Odds and Ends When Traveling Europe

There are many odds and ends when traveling Europe. This is what makes travel interesting. There is a joy in leaving the mundane, in discovering new perspectives, and finding there are other ways of doing what you were always used to doing.

Shrewsbury, England

World’s First Skyscraper

I have left my Oswestry house sit and gone down the road 18 miles to the town of Shrewsbury. This is an old town, the county seat of Shropshire, and the chief market town in the area. The city center lies on a peninsula jutting into the River Severn. The layout of streets created in about 700 AD still remain as they were.

If you’ve ever read any of Ellis Peters’ Brother Cadfael mystery books, you will be familiar with her Abbey setting. This is the Shrewsbury Abbey. Another notable fact of this city is that was the birth place of Charles Darwin. The town’s indoor Market Hall has been voted Britain’s favorite.

I am in Shrewsbury for only four nights leaving me little time to explore, given that I’m here to take care of a dog. Therefore, my wanderings will have to be on the Internet, but I’ll spare you those. Instead, let me share (in no particular order) some of the odds and ends when traveling Europe that I’ve experienced.

English Trains

By far, the best way to get about, as the English would say, is by trains. England’s trains are probably best known for their punctuality. The station platforms all have reader boards giving the exact time the train will arrive. If the train is going to be late by one or two minutes, an announcement lets you know. I’m amused that a delay of one or two minutes is announced. Surely this can’t be a major consequence to one’s ravel tplans.

The trains, old but mostly new, are a pleasure to ride. The seats are comfortable with plenty of leg room. The newer trains all provide an occasional table either side of two seats for working while traveling. There are internet and blue tooth connections at every seat. Many of the seats can be reserved in advance. This is a great feature for those trains which are busy with many passengers.

Why fly when you can so easily hop on a train and enjoy a peaceful ride? Another reason for me to ride the English trains is, that as an older person, I automatically get one-third off the price of the ticket. Everything happens electronically. England has embraced the future.

The German trains were not the equal of England’s. They are often late, are difficult providing this fact, and aren’t as helpful to get you on the right platform. I don’t recall if they offer electronic connections, as my trips were short enough that I didn’t seek to discover this feature.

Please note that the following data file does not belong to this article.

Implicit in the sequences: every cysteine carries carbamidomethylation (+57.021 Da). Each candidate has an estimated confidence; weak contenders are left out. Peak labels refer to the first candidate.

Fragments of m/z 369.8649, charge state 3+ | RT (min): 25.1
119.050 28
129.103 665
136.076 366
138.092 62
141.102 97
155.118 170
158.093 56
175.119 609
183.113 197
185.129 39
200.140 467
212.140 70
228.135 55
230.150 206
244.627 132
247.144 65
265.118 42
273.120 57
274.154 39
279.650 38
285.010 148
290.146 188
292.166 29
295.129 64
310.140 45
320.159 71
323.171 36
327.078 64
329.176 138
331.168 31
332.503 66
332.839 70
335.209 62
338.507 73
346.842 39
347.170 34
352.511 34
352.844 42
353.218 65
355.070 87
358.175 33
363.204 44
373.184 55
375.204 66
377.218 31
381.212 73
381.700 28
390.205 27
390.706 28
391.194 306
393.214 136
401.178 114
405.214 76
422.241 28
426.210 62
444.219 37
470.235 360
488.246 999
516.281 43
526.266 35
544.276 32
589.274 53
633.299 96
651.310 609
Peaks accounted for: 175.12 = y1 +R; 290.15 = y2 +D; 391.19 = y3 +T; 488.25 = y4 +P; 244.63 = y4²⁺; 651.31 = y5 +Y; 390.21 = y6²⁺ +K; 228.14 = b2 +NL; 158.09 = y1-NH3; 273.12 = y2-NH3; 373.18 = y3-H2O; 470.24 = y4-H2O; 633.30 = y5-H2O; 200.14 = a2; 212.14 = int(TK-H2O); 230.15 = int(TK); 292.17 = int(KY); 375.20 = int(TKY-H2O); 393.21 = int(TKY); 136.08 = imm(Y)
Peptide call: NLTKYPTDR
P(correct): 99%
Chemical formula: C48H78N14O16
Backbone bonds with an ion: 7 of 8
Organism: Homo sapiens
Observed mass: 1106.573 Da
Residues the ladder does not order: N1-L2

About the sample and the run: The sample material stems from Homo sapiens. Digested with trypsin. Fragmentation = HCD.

Getting About

I made use of other ways to get about, using Uber and taxis. It’s a privilege, except in Wales, to be able to use credit/debit cards to pay for your passage. In fact, England is predominantly a credit card country. I have somehow gathered a bunch of coins and am having difficulty using them; most of my purchases are more than my number of coins.

It is also possible to travel by bicycle. England has some bike lanes, but they are little used. Bicycling in England has not really caught on. The Germans win the use of bicycles hands down. Germany has extensive bike lanes and they are used by many riders. I wish this were true for more countries.

Duvets and Door Handles

An odd little fact that annoys me is that every hotel, hostel, and home that I have visited uses a duvet (comforter) on their beds. Certainly, it’s an easy way to make a bed: just throw the duvet over the sheet. I’m annoyed because these duvets are usually too heavy and I get over-heated at night. Sure, I can throw it off, but they I have no covering over me. I would much prefer to have a blanket or two to adjust my comfort.

Door handles. How can these be so different from American door handles? Well, they are. I found these in both Germany and the UK. Are they everywhere? Once I got the hang of them, they are great. You force the handle up which puts the lock in place. Then turn the key for added security. Leave the key in the lock at all times, which also prevents entry from the outside. Then, turn the key back and force the handle down and the door opens. I don’t know why I’m so taken with these handles, but I am.

English Christmas Markets

Bath Cathedral Christmas Market

A really big feature in England during November-December is the Christmas Market. There are more than 15 major markets, often clustered around a cathedral. Other locations may be parks. Stalls are set up for vendors to sell the wares. There’s always plenty of food to savor, gifts to buy, maybe even a skating rink. Some cities have more than one of these markets (think London).  I witnessed over 117 of these stalls when I was at Exeter Cathedral ahead of the season. Bath Cathedral has about 150 stalls.

Christmas Markets are also plentiful throughout Europe. The biggest of them all is Vienna. Some of the English markets are designed to imitate a German or Austrian market. Germany leads Europe in the proliferation of these markets, but the English markets are worth visiting. My current house-sitting assignment is a result of the hosts leaving for one of the markets.

Unfortunately, I will not be in a location to experience an English Christmas Market. There are many more odds and ends when traveling Europe, but space limits me today.

Fact: Just outside Shrewsbury stands the world’s first skyscraper with a whopping 5 stories, built in 1797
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A Day in Wales

I headed north from Exeter to spend a day in Wales. My intent was simply to add another country to my list of countries visited. I was only there for some 40 hours. My next house sit might have accomplished the same thing, but I wanted to make sure I was exposed to the Welsh countryside.

Newport Wales

I chose to visit Newport, Wales’ third largest city straddling the river Usk. At full tide, this is a rather wide river, spanned by numerous bridges. At the western side of the river, city center descends onto a contemporary pedestrian bridge which I crossed numerous times.